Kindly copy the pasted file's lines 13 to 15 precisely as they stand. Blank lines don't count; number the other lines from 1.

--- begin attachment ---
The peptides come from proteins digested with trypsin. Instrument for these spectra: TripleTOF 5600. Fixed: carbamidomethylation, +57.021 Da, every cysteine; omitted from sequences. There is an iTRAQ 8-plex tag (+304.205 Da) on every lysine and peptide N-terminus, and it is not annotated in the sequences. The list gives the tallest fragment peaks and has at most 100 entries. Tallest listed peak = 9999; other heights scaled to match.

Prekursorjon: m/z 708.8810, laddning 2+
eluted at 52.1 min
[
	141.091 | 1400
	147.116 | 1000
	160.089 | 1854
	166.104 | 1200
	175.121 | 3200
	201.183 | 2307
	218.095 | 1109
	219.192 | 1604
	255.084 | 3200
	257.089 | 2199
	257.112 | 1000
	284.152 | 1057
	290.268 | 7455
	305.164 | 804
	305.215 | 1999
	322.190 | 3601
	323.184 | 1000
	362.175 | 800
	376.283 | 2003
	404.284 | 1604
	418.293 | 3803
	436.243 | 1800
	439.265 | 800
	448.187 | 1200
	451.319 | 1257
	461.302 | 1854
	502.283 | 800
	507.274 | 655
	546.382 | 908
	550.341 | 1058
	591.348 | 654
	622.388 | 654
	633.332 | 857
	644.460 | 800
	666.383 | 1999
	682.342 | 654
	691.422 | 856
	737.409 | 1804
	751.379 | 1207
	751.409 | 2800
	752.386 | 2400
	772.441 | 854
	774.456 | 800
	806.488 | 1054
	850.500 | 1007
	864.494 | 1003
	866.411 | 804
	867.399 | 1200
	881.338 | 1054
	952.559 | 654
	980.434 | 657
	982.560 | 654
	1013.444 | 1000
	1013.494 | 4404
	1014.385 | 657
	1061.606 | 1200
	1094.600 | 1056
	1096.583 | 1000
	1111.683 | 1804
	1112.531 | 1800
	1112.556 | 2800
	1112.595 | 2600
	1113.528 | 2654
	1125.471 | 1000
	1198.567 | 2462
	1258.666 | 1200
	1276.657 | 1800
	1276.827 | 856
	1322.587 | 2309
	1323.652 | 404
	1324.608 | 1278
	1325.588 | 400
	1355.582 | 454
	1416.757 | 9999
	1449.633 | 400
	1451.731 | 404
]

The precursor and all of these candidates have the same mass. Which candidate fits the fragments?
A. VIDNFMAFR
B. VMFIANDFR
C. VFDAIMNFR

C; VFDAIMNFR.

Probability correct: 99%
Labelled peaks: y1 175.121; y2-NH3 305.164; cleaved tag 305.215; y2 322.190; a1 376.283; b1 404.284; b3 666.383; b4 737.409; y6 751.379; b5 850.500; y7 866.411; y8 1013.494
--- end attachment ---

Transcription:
	255.084 | 3200
	257.089 | 2199
	257.112 | 1000